Rheumatic fever (RF), also known as acute rheumatic fever (ARF), is an inflammatory disease that can involve the heart,joints, skin, and brain. The disease typically develops two to four weeks after a streptococcal throat infection. Signs and symptoms include fever, multiple painful joints, involuntary muscle movements, and occasionally a characteristic non-itchy rash known as erythema marginatum. The heart is involved in about half of cases. Damage to the heart valves, known as rheumatic heart disease (RHD), usually occurs after multiple attacks but can sometimes occur after a single attack. The damaged valves may result in heart failure, atrial fibrillation and infection of the valves.
Rheumatic fever may occur following an infection of the throat by the bacteria Streptococcus pyogenes. If the infection is untreated rheumatic fever can occur in up to three percent of people. The underlying mechanism is believed to involve the production of antibodies against a person's own tissues. Some people due to their genetics are more likely to get the disease when exposed to the bacteria than others. Other risk factors include malnutrition and poverty. Diagnosis of RF is often based on the presence of signs and symptoms in combination with evidence of a recent streptococcal infection.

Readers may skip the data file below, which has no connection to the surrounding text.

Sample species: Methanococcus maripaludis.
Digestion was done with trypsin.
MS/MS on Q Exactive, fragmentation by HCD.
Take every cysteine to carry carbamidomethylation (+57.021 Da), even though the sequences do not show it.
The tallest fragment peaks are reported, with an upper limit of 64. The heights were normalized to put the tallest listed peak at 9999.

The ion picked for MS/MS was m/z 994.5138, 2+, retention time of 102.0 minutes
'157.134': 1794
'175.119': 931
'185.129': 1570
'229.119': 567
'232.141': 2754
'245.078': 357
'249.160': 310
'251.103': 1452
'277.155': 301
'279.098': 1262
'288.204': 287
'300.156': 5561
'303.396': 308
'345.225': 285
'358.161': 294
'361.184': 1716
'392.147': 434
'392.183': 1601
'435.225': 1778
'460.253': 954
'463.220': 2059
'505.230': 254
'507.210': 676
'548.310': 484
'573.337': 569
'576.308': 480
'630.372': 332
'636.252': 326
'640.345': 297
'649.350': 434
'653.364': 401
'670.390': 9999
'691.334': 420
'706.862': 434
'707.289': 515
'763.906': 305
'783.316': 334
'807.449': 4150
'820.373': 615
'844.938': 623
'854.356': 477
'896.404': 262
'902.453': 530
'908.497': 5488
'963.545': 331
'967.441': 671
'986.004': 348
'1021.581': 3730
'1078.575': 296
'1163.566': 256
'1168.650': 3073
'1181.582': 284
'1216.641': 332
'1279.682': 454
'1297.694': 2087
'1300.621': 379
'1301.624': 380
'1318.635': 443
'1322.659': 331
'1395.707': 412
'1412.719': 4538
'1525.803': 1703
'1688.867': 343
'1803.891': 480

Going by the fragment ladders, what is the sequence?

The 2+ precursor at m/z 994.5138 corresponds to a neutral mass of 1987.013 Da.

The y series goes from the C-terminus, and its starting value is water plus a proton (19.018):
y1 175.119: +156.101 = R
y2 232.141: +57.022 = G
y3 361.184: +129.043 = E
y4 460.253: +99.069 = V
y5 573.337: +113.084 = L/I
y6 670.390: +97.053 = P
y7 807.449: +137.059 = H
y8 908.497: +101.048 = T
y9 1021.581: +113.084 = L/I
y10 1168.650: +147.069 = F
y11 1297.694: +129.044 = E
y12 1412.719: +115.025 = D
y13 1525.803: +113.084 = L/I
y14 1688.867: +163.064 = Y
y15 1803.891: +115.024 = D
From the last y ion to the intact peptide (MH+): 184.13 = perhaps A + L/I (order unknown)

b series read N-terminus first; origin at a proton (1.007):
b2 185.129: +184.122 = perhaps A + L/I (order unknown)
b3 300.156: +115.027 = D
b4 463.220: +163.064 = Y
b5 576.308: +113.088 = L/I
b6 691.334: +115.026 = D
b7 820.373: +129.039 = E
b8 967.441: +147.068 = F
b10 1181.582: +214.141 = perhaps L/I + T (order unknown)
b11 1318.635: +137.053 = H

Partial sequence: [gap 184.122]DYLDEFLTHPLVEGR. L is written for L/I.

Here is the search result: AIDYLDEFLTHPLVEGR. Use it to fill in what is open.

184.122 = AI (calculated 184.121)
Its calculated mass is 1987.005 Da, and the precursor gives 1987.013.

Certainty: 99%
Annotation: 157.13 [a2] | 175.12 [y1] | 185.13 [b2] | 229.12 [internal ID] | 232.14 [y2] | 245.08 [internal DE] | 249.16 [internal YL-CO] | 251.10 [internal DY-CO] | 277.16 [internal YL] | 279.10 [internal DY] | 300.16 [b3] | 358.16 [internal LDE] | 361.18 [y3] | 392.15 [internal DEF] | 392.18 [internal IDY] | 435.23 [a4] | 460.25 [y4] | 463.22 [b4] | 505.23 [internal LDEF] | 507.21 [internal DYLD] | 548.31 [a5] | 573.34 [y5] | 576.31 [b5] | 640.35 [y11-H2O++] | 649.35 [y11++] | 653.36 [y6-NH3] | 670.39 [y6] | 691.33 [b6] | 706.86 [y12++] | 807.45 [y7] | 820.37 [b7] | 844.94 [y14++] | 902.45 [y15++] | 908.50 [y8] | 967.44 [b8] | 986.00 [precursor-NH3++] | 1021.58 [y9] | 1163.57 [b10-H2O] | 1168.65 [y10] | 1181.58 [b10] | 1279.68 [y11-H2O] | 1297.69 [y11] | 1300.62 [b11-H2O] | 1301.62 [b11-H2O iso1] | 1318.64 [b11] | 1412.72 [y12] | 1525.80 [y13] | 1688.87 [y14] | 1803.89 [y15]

Treating people who have strep throat with antibiotics, such as penicillin, decreases the risk of developing rheumatic fever. In order to avoid antibiotic misuse this often involves testing people with sore throats for the infection, which may not be available in the developing world. Other preventive measures include improved sanitation. In those with rheumatic fever and rheumatic heart disease, prolonged periods of antibiotics are sometimes recommended. Gradual return to normal activities may occur following an attack. Once RHD develops, treatment is more difficult. Occasionally valve replacement surgery or valve repair is required. Otherwise complications are treated as per normal.
Rheumatic fever occurs in about 325,000 children each year and about 18 million people currently have rheumatic heart disease. Those who develop RF are most often between the ages of 5 and 14, with 20% of first-time attacks occurring in adults. The disease is most common in the developing world and among indigenous peoples in the developed world. In 2013 it resulted in 275,000 deaths down from 374,000 deaths in 1990. Most deaths occur in the developing world where as many as 12.5% of people affected may die each year. Descriptions of the condition are believed to date back to at least the 5th century BCE in the writings of Hippocrates. The disease is so named because its symptoms are similar to those of some rheumatic disorders.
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http://www.aafp.org/afp/2010/0201/p346.html aha guidelines on prevention of rheumatic fever and diagnosis and treatment of acute streptococcal pharyngitis by carrie armstrong am fam physician. 2010 feb 1;81(3):346-359.
http://www.hindawi.com/journals/jir/2014/614591/ felipe da silva and jozélio de carvalho, “rheumatic fever associated with antiphospholipid syndrome: systematic review,” journal of immunology research, vol. 2014, article id 614591, 6 pages, 2014. doi:10.1155/2014/614591